Laid out in two parallel structures and connected by a central stairway, the home is contemporary in form and organic in feel. Siding is a combination of cedar and purposefully rusted, standing-seam Cor-Ten steel. Offsets faced with clear, vertical-grain hemlock stained black project key living spaces onto the outdoors, while a combination of Oklahoma brown and Telluride gold stone walls ground the structure to the earth.

According to the owner, the idea for the walls was sparked by an old church in Boston that had been badly damaged by fire and rebuilt with modern construction while retaining its existing stonework. “The new church grew organically out of the old walls, giving an impression of being both grounded and solid yet light and transparent,” he explains. In response, Yaw carefully laid out the stone of this house and grouted it with a mix of decomposed granite. “It speaks of permanence and structure,” he says.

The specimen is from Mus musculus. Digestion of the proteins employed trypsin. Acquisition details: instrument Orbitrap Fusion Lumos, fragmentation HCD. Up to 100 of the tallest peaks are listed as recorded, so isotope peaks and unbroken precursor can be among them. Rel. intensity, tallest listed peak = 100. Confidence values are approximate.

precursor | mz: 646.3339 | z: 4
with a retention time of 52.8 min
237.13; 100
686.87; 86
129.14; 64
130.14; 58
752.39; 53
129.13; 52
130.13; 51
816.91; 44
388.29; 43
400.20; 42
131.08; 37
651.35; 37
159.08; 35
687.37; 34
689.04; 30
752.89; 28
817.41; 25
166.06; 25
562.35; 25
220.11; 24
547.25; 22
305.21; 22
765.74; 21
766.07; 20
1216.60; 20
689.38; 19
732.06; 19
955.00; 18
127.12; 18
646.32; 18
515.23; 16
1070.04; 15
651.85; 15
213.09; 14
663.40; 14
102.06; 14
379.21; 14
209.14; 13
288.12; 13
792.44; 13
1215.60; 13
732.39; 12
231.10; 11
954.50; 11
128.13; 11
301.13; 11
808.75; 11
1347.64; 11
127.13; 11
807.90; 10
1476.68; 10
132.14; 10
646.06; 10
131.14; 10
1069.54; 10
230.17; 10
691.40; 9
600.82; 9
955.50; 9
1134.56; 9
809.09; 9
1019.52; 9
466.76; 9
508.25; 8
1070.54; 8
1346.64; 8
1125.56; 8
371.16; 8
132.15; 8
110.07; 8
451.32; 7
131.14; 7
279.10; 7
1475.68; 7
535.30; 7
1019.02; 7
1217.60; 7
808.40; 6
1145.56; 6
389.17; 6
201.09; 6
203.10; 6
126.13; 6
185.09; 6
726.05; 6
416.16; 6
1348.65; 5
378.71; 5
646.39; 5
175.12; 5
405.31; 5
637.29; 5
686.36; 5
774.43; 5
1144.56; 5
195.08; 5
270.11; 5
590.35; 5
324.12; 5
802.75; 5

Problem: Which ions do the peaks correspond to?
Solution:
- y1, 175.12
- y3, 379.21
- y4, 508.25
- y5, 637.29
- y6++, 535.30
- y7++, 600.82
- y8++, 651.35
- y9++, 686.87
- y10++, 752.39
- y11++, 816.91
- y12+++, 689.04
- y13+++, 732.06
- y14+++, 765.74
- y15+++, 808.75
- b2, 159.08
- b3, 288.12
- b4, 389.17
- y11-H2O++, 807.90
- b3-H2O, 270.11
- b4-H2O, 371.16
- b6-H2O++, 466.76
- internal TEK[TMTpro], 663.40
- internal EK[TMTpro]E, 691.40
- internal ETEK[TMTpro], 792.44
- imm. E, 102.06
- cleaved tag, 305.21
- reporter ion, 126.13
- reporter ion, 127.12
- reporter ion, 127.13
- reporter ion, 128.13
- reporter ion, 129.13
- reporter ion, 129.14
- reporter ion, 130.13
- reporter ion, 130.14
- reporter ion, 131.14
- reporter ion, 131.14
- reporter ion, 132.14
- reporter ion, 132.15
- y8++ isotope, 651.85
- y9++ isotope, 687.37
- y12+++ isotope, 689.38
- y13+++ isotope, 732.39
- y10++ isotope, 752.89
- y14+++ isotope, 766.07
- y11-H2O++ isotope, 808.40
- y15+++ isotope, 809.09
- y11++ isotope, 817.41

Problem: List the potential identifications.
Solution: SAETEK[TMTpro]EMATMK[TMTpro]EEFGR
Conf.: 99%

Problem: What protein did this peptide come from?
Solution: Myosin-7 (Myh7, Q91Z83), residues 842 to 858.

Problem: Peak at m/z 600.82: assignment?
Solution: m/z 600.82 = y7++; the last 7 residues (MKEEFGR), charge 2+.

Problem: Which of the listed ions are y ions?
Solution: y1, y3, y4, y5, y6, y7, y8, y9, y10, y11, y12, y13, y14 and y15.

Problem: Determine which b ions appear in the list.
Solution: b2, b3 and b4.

Despite what appears to be a minimalist design, the variety of offsets and cantilevered conditions made it a challenging structure to construct. Achieving the desired rust color on the steel elements turned into a lengthy science project involving various chemical treatments, while proper layup of the stone walls required a dedicated crew of stonemasons working with several batches of stone. All of this was overseen by builder David Lambert, who has worked with Yaw for decades, along with project manager Kevin Heinecken. “Larry is always deep into details,” says Lambert. “He is truly an artist who follows the project closely and likes to tweak things as it evolves. But he is always open to suggestions for change from both the builder and the client.”